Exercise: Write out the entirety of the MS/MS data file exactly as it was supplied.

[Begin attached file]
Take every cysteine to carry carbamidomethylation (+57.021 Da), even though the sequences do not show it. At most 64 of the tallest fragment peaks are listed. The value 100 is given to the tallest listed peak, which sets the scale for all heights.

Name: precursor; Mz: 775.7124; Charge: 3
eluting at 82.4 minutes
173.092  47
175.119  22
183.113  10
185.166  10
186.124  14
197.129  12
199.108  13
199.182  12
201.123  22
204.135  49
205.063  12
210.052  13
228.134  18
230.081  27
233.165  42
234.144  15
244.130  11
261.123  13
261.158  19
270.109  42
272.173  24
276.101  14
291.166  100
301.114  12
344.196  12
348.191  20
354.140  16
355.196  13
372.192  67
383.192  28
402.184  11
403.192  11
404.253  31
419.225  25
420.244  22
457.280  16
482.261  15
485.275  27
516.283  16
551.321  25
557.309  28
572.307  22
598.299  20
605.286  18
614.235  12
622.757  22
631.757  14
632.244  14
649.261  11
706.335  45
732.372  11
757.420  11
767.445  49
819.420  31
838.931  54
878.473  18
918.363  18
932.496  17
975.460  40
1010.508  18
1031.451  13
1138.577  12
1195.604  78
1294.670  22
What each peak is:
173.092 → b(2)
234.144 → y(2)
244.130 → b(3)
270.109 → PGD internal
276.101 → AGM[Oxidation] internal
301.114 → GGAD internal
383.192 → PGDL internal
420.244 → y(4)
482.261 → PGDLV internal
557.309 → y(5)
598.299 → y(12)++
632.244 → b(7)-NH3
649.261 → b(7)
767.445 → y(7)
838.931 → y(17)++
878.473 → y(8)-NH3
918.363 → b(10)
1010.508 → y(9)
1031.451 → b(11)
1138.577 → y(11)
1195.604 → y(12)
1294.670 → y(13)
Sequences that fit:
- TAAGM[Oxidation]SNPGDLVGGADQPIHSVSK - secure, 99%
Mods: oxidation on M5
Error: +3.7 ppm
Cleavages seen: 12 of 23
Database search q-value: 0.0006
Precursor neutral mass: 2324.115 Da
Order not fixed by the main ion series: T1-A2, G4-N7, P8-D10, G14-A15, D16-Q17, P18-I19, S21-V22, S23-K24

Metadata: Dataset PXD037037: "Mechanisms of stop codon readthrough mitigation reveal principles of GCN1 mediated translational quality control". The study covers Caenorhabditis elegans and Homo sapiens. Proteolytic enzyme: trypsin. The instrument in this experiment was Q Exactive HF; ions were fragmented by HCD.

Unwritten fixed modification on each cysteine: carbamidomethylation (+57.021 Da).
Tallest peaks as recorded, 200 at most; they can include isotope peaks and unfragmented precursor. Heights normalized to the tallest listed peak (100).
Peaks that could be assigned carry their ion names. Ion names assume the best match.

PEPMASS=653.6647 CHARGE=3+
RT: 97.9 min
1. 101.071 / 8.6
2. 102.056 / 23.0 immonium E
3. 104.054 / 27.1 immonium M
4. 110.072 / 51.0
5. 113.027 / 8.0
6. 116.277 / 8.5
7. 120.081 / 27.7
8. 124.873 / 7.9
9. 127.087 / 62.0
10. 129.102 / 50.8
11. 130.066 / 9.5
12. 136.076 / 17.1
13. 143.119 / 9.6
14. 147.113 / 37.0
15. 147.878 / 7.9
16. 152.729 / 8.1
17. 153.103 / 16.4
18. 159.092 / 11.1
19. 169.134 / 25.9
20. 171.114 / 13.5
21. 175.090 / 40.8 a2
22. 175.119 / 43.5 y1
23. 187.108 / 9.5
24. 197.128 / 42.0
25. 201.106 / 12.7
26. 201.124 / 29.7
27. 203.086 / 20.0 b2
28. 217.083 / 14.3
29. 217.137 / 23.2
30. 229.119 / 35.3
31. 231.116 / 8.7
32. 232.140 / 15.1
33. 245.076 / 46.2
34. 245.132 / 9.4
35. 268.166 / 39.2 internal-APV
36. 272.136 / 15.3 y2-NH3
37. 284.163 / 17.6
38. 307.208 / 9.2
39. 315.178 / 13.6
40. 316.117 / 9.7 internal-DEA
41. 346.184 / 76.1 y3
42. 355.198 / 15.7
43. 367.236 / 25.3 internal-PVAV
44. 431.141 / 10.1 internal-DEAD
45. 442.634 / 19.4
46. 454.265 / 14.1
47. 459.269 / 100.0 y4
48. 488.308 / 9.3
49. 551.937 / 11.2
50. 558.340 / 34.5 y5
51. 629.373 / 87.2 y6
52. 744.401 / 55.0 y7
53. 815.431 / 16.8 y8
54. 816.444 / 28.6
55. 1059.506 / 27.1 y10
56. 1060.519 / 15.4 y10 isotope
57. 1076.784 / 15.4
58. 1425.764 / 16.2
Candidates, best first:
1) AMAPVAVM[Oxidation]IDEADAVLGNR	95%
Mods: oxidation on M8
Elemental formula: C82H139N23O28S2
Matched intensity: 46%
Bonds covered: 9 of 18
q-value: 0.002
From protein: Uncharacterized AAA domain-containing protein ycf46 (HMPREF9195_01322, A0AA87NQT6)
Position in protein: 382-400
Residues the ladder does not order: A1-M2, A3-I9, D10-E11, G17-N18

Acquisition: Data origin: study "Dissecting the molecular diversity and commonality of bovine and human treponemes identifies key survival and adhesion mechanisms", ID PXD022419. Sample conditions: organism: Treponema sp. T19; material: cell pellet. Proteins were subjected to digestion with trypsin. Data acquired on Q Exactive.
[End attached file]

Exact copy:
Take every cysteine to carry carbamidomethylation (+57.021 Da), even though the sequences do not show it. At most 64 of the tallest fragment peaks are listed. The value 100 is given to the tallest listed peak, which sets the scale for all heights.

Name: precursor; Mz: 775.7124; Charge: 3
eluting at 82.4 minutes
173.092  47
175.119  22
183.113  10
185.166  10
186.124  14
197.129  12
199.108  13
199.182  12
201.123  22
204.135  49
205.063  12
210.052  13
228.134  18
230.081  27
233.165  42
234.144  15
244.130  11
261.123  13
261.158  19
270.109  42
272.173  24
276.101  14
291.166  100
301.114  12
344.196  12
348.191  20
354.140  16
355.196  13
372.192  67
383.192  28
402.184  11
403.192  11
404.253  31
419.225  25
420.244  22
457.280  16
482.261  15
485.275  27
516.283  16
551.321  25
557.309  28
572.307  22
598.299  20
605.286  18
614.235  12
622.757  22
631.757  14
632.244  14
649.261  11
706.335  45
732.372  11
757.420  11
767.445  49
819.420  31
838.931  54
878.473  18
918.363  18
932.496  17
975.460  40
1010.508  18
1031.451  13
1138.577  12
1195.604  78
1294.670  22
What each peak is:
173.092 → b(2)
234.144 → y(2)
244.130 → b(3)
270.109 → PGD internal
276.101 → AGM[Oxidation] internal
301.114 → GGAD internal
383.192 → PGDL internal
420.244 → y(4)
482.261 → PGDLV internal
557.309 → y(5)
598.299 → y(12)++
632.244 → b(7)-NH3
649.261 → b(7)
767.445 → y(7)
838.931 → y(17)++
878.473 → y(8)-NH3
918.363 → b(10)
1010.508 → y(9)
1031.451 → b(11)
1138.577 → y(11)
1195.604 → y(12)
1294.670 → y(13)
Sequences that fit:
- TAAGM[Oxidation]SNPGDLVGGADQPIHSVSK - secure, 99%
Mods: oxidation on M5
Error: +3.7 ppm
Cleavages seen: 12 of 23
Database search q-value: 0.0006
Precursor neutral mass: 2324.115 Da
Order not fixed by the main ion series: T1-A2, G4-N7, P8-D10, G14-A15, D16-Q17, P18-I19, S21-V22, S23-K24

Metadata: Dataset PXD037037: "Mechanisms of stop codon readthrough mitigation reveal principles of GCN1 mediated translational quality control". The study covers Caenorhabditis elegans and Homo sapiens. Proteolytic enzyme: trypsin. The instrument in this experiment was Q Exactive HF; ions were fragmented by HCD.

Unwritten fixed modification on each cysteine: carbamidomethylation (+57.021 Da).
Tallest peaks as recorded, 200 at most; they can include isotope peaks and unfragmented precursor. Heights normalized to the tallest listed peak (100).
Peaks that could be assigned carry their ion names. Ion names assume the best match.

PEPMASS=653.6647 CHARGE=3+
RT: 97.9 min
1. 101.071 / 8.6
2. 102.056 / 23.0 immonium E
3. 104.054 / 27.1 immonium M
4. 110.072 / 51.0
5. 113.027 / 8.0
6. 116.277 / 8.5
7. 120.081 / 27.7
8. 124.873 / 7.9
9. 127.087 / 62.0
10. 129.102 / 50.8
11. 130.066 / 9.5
12. 136.076 / 17.1
13. 143.119 / 9.6
14. 147.113 / 37.0
15. 147.878 / 7.9
16. 152.729 / 8.1
17. 153.103 / 16.4
18. 159.092 / 11.1
19. 169.134 / 25.9
20. 171.114 / 13.5
21. 175.090 / 40.8 a2
22. 175.119 / 43.5 y1
23. 187.108 / 9.5
24. 197.128 / 42.0
25. 201.106 / 12.7
26. 201.124 / 29.7
27. 203.086 / 20.0 b2
28. 217.083 / 14.3
29. 217.137 / 23.2
30. 229.119 / 35.3
31. 231.116 / 8.7
32. 232.140 / 15.1
33. 245.076 / 46.2
34. 245.132 / 9.4
35. 268.166 / 39.2 internal-APV
36. 272.136 / 15.3 y2-NH3
37. 284.163 / 17.6
38. 307.208 / 9.2
39. 315.178 / 13.6
40. 316.117 / 9.7 internal-DEA
41. 346.184 / 76.1 y3
42. 355.198 / 15.7
43. 367.236 / 25.3 internal-PVAV
44. 431.141 / 10.1 internal-DEAD
45. 442.634 / 19.4
46. 454.265 / 14.1
47. 459.269 / 100.0 y4
48. 488.308 / 9.3
49. 551.937 / 11.2
50. 558.340 / 34.5 y5
51. 629.373 / 87.2 y6
52. 744.401 / 55.0 y7
53. 815.431 / 16.8 y8
54. 816.444 / 28.6
55. 1059.506 / 27.1 y10
56. 1060.519 / 15.4 y10 isotope
57. 1076.784 / 15.4
58. 1425.764 / 16.2
Candidates, best first:
1) AMAPVAVM[Oxidation]IDEADAVLGNR	95%
Mods: oxidation on M8
Elemental formula: C82H139N23O28S2
Matched intensity: 46%
Bonds covered: 9 of 18
q-value: 0.002
From protein: Uncharacterized AAA domain-containing protein ycf46 (HMPREF9195_01322, A0AA87NQT6)
Position in protein: 382-400
Residues the ladder does not order: A1-M2, A3-I9, D10-E11, G17-N18

Acquisition: Data origin: study "Dissecting the molecular diversity and commonality of bovine and human treponemes identifies key survival and adhesion mechanisms", ID PXD022419. Sample conditions: organism: Treponema sp. T19; material: cell pellet. Proteins were subjected to digestion with trypsin. Data acquired on Q Exactive.